Uber and the City of Toronto are being sued for lack of driver training
The tragic death of a young man who was rear-ended while riding in an Uber along Toronto's Gardiner Expressway nearly two years ago has inspired a $7-million lawsuit that seeks to hold everyone from the vehicle's driver to the ride-sharing company to the City itself responsible.
Nicholas Cameron, 28, used the Uber app to hail a ride on March 21, 2018. He and his girlfriend, Monika Traikov, were picked up by an Uber driver named Abdihared Bishar-Mussa in a 2012 Hyundai Sonata.
The couple were heading toward Pearson airport ahead of a vacation when Bishar-Mussar's phone fell off its mount and onto the floor of the car. The driver pulled over near Park Lawn Road to remount the phone, but when he tried to re-enter traffic, his car was rear-ended at a high speed by a BMW.
It was later learned that Bishar-Mussar had only been driving for Uber for two days. He lost his license for a year and was sentenced to two years probation.
Cameron, however, sustained a neck injury in the collision that proved to be fatal. He died the next day.
Traikov was also hurt, according to a statement of claim filed in Ontario Superior Court of Justice late last month, and continues to suffer from "permanent serious personal injuries."
Both Traikov and Cameron's mother, Cheryl Hawkes, are now suing Uber Canada, the City of Toronto, an Uber subidiary called Raiser Operations, Stars Auto Sales, Bishar-Mussa, and the BMW's driver Joseph Estacion.
The women are asking for $3.5 each in damages, plus expenses, on the grounds that (among other things) all of the above parties "engaged in conduct which was harsh, vindictive, reprehensible, and malicious, including but not limited to: a wanton and outrageous disregard for the safety of the residents of the city of Toronto."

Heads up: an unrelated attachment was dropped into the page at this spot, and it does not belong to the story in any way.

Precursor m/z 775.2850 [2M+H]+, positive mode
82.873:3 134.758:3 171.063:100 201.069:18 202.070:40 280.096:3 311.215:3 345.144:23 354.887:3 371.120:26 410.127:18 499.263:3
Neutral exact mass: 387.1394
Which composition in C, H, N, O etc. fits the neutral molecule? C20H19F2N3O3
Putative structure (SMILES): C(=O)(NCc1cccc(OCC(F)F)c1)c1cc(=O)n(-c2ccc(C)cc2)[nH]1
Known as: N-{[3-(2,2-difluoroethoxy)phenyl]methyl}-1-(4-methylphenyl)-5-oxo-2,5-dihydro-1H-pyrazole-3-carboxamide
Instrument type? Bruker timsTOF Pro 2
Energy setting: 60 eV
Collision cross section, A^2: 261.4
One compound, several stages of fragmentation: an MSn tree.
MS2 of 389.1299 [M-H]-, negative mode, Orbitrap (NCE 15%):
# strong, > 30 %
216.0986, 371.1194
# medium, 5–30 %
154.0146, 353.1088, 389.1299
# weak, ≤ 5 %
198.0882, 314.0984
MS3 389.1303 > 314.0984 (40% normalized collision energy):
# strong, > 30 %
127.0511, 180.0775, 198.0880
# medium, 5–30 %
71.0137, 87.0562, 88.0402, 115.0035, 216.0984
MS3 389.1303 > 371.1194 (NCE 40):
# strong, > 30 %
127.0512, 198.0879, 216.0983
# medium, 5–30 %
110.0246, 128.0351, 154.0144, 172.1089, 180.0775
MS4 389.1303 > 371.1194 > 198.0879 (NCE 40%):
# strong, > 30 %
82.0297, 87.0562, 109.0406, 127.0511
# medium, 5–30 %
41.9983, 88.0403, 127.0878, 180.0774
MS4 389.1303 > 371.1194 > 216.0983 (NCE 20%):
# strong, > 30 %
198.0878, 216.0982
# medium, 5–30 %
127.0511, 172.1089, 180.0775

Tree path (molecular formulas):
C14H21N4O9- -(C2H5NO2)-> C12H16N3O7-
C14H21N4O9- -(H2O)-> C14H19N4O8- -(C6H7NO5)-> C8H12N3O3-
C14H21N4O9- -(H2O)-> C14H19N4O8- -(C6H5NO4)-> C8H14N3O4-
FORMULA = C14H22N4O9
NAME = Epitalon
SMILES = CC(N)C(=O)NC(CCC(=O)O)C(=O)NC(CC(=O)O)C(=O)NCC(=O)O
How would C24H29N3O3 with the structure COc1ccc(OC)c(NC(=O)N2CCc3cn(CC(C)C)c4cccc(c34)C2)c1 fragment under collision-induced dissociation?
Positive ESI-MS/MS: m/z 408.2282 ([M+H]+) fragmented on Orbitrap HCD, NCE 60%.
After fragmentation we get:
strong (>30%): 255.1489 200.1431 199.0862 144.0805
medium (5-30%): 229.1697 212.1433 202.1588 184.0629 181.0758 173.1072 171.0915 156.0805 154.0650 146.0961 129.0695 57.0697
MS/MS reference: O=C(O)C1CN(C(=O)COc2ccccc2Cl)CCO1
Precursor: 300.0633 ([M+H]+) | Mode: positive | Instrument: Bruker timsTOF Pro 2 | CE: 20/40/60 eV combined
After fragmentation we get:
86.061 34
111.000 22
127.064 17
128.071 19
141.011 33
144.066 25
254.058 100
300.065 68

A key issue in this case is one of mandatory Uber driver training — something that Toronto didn't have at the time of Cameron's death and doesn't have much of right now.
Under the city's vehicle-for-hire bylaws, an updated version of which came into effect at the beginning of 2020, no in-car driving training programs or tests are required.
Off-the-road training will be mandatory once the city selects a company to approve as a recognized provider (driver training profram owners still have until March 13 to apply.)
What this training will look like, however, remains to be seen, though a list of curriculum requirements suggests it will focus on safe driving behaviours and on how to deal with driving situations unique to Toronto.
Hawkes and Traikov argue in their court filing that this lack of a comprehensive training requirement for Uber drivers contributed to Cameron's death.
The City of Toronto, specifically, is called out for scrapping a 17-day taxi driver program in 2016, effectively rolling back requirements for all vehicle-for-hire operators.
Lawyers for Hawkes and Traikov allege that the city scrapped these rules on account of lobbying from Uber, noting that the city benefits financially by collecting $0.30 for every Uber ride that takes place in Toronto.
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